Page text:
Greetings! So I had intended this post to actually be a video, but, owing to not being able to edit the video in the manner I wanted (basically, I am not confident enough to put my face to the video just yet – it wouldn’t be fair to inflict that upon people), I’ve turned this into a blog entry instead.
Just look at my sad face! Ahem, moving on…
So Captain Marvel, the 21st instalment of the Marvel Cinematic Universe, was released on Friday. I haven’t seen it yet, so I won’t be reviewing it until next week, but curiously, failing to see the film hasn’t stopped a great many people from leaving some extremely negative reviews – not when you consider how many reviews cropped up before the film had even been released. Strange no?
I can think of only one reason – misogyny. Hatred of women. Perhaps even fear of women.
Fear you say? Well, I think it’s a distinct possibility. After all, we have a Marvel movie, with a female lead, for the first time. That’s obviously a great threat to the structure of the universe that places men in the brave, heroic, leadership roles, and women in their roles of subordinate. It doesn’t matter that out of the previous twenty MCU movies, nineteen of them were dominated by male leads (with Antman and the Wasp providing the first break in that chain, albeit not the first solo female lead). Because we now have a woman taking up a position of extreme importance within a fictional story still dominated by male characters, we suddenly have a huge outburst of fear.
Fear which, in this instance (as with many others), manifests itself as hate, hence the out-pouring of angry reviews before the film had even been released. Even after the movie’s release (and the genuine reviews point to a film that’s been reasonably received), haters gonna hate, so the push to drive down the film’s rating on sites like Rotten Tomatoes has continued.
Now, I don’t doubt for a second that there are people out there who genuinely disliked the movie. No film will ever appeal to absolutely everyone. However, the hysteria from misogynistic, sexist pricks over the idea of a woman being in a position of importance in a fictional universe only goes to underscore the importance of fights for equality. This sort of thing should not matter in 2019, we should be far beyond this now, but we’re not, so the fight continues. After all, if these idiots can get so worked up over a movie, what must they think of women being managers of stores, offices and businesses? How do they handle the reality of women sitting on boards of major companies?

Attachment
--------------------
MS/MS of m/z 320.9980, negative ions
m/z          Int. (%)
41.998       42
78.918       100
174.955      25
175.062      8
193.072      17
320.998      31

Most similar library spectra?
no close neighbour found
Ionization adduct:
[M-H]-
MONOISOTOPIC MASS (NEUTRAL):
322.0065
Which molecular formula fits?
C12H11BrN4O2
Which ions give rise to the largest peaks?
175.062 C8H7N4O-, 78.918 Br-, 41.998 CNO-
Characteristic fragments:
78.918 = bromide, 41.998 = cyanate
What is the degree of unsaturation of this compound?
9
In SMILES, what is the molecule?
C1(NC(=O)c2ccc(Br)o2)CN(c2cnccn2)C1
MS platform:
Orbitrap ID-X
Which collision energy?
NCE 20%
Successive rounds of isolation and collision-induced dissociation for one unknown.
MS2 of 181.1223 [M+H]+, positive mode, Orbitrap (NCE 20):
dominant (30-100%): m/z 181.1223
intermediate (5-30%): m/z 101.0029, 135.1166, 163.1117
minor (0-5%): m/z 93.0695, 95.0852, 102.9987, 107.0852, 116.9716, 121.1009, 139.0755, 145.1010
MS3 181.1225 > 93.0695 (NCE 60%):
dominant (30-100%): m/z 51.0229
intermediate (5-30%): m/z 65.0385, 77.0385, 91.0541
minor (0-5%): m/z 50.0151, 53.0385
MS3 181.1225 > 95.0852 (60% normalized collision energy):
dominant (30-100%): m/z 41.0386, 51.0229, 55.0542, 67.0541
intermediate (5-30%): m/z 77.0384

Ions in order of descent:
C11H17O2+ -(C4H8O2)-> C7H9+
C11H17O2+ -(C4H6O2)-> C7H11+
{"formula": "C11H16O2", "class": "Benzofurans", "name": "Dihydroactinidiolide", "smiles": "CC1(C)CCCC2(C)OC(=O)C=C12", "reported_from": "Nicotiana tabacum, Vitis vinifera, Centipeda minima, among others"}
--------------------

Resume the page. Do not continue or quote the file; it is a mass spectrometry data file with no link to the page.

I mean, I’m confused too – some of these lunatics ranting about Captain Marvel must have encountered women in positions of authority. How do they divorce themselves from the norm when it comes to movies? I just don’t get it.
Star Trek and Acronyms
Moving on the second part of my post, which in a way links into the above, by virtue of some crossover with certain YouTubers being involved in both, there’s been an interesting little burst of hypocrisy and disingenuous behaviour on the part of certain anti-Star Trek Discovery quarters, over the acronyms used for the shows. Generally (in fact, by far in the vast majority of cases) The Original Series is referred to as TOS, The Next Generation as TNG, Deep Space Nine as DS9, Voyager as VOY, and Enterprise as ENT. Discovery is typically referred to as DSC. For the little elitist mob of gatekeepers, DSC becomes STD. They refer to how they use ST:TOS and ST:TNG and so forth to refer to the other shows, yet in fact some of the people making the claim that they use these terms have often in the past not done so. In fact, some of these people have their own websites and extensive forum histories that show they hardly ever use such terms – and of course, the colon they use for the likes of ST:TOS is curiously missing when they refer to Discovery (why does it never look like ST:D I wonder?).
Whilst some proponents of an acronym that carries obviously nasty connotations might jump up and down with glee at how a CBS Twitter account recently used the term, claiming this makes the term official (though curiously not accepting any statements regarding canon from similar sources as official), the fact remains that the use of this term, which has been sustained for over a year, has always been purely about being derogatory and petty. The term ‘STD’ refers to sexually transmitted disease, which does of course carry various connotations of its own. People who have been affected by STDs may well not appreciate the manner in which a serious, painful and at times heart-breaking subject can be reduced to such a spiteful usage. The stigmas attached to such diseases will only be reinforced the manner in which these gatekeepers use them, a point I have raised with a few of them, but this falls on deaf ears. For people who consider themselves such bastions of the fandom, true fans as it were, they seem to really struggle with the basics of Star Trek and its ideals.